VUCA 2.0 in the current COVID-19 outbreak

VUCA 2.0 in the current COVID-19 outbreak


The current COVID-19 virus has certainly been the embodiment of a VUCA (Volatility, Uncertainty, Complexity, Ambiguity), catching not only companies but also entire countries off guard with how fast it has spread beyond China’s borders. With no cure or end in sight currently, it has forced the hand of many companies to take drastic measures, such as working from home to reduce risk of viral spread, or taking no pay leave or pay cuts to combat unforeseen losses and in preparation for a possible recession in the days ahead.

So what exactly is VUCA? And how do we navigate this current VUCA situation?

First introduced as a concept by the American War College to describe the global multilateral situation after the Cold War, it draws upon the leadership theories of Warren Bennis and Burt Nanus, and has over the years, been increasingly used in business management and strategic leadership.


VOLATILITY is a situation with unstable changes, and unexpected challenges that could last for an unknown duration. However knowledge is readily available and it might not be hard to understand.

Eg. Mask prices going up and supplies going down during the COVID-19 situation where demand sharply increases plus hoarding by people, coupled with factories in China being crippled by the situation.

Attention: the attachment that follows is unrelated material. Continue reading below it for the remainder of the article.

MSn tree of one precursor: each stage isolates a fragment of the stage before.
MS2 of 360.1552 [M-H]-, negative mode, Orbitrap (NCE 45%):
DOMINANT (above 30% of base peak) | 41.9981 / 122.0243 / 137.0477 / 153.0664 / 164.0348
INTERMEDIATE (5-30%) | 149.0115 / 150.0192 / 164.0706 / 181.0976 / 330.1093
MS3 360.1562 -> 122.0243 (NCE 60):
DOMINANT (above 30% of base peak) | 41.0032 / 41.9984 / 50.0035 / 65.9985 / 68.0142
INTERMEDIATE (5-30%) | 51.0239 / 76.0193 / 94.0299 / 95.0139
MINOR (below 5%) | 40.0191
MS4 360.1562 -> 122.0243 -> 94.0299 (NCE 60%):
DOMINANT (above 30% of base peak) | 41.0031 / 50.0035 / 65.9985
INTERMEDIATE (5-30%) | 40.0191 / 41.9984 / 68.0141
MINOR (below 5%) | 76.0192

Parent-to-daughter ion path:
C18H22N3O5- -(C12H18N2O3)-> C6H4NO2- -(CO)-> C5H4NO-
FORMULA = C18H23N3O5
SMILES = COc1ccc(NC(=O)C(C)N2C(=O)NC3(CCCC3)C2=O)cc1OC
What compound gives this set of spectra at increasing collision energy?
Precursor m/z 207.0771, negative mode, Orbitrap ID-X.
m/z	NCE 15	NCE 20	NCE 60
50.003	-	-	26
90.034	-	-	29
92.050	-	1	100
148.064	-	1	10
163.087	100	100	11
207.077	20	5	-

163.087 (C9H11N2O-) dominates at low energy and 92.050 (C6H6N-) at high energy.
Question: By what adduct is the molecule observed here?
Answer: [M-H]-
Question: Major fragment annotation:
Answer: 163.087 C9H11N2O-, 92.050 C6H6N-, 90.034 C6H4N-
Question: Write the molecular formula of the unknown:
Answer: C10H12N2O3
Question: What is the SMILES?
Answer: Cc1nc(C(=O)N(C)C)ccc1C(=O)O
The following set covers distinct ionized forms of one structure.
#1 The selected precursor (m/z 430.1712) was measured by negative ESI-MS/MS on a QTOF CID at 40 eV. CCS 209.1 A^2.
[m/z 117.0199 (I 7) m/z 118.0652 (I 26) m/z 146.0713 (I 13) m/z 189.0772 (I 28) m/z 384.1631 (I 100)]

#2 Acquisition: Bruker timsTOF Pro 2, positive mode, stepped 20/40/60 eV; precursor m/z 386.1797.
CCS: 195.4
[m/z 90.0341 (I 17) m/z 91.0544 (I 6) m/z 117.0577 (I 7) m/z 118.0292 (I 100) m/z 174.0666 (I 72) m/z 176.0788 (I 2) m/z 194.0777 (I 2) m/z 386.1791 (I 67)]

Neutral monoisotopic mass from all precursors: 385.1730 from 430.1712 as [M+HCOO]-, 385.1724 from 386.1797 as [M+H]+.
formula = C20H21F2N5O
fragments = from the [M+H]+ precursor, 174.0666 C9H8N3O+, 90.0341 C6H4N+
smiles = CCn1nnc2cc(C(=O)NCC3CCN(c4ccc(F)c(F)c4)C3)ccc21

UNCERTAINTY is a situation where there is a lack of predictability, even though the basic cause and effect might be known.

Eg. Currently no one can be sure if or when the viral spread has reached its peak, or when things will normalize.

COMPLEXITY is a situation with countless interlinked variables and factors, with some or all of the information available or predicted, but the sheer scale of it makes it challenging to process.

Eg. The COVID-19 situation has spread beyond most, it not all borders, and with different healthcare policies, speed of responses, availability of expertise and resources to tackle the virus amongst the different countries, it has proven difficult to execute a coordinated response to stem the spread.

AMBIGUITY is a situation where cause and effect is not so clear, there is no prior experience to fall back on, and the management faces an unclear reality or future filled with countless unknowns.

Eg. To date, researchers are still unclear of the exact source of the COVID-19 virus, how it spreads, and what the most effective way to stem the spread is. Even a timeline to create a working vaccine is unclear.


However, does this mean that companies are left defenseless against this VUCA situation? There are still measures that can be taken, that might not totally solve the challenges, but could at least prepare companies and mitigate the potential negative impact of the COVID-19 situation.

Which brings us to the VUCA antidote (Vision, Understanding, Courage, Adaptability), or VUCA 2.0, as coined by Bill George, a senior fellow at Harvard Business School.

VISION is the ability to see through the fog and have a vision ahead for your organization. Things you could do during this period are to take the chance to stop, evaluate, and strategize for when the dust settles. For example doing R&D to have a new product ready to launch when suitable, or up skilling employees. This situation will definitely settle eventually, and if organizations have planned for what to do when the time comes, they will be anticipating and ready to move ahead of others who have not.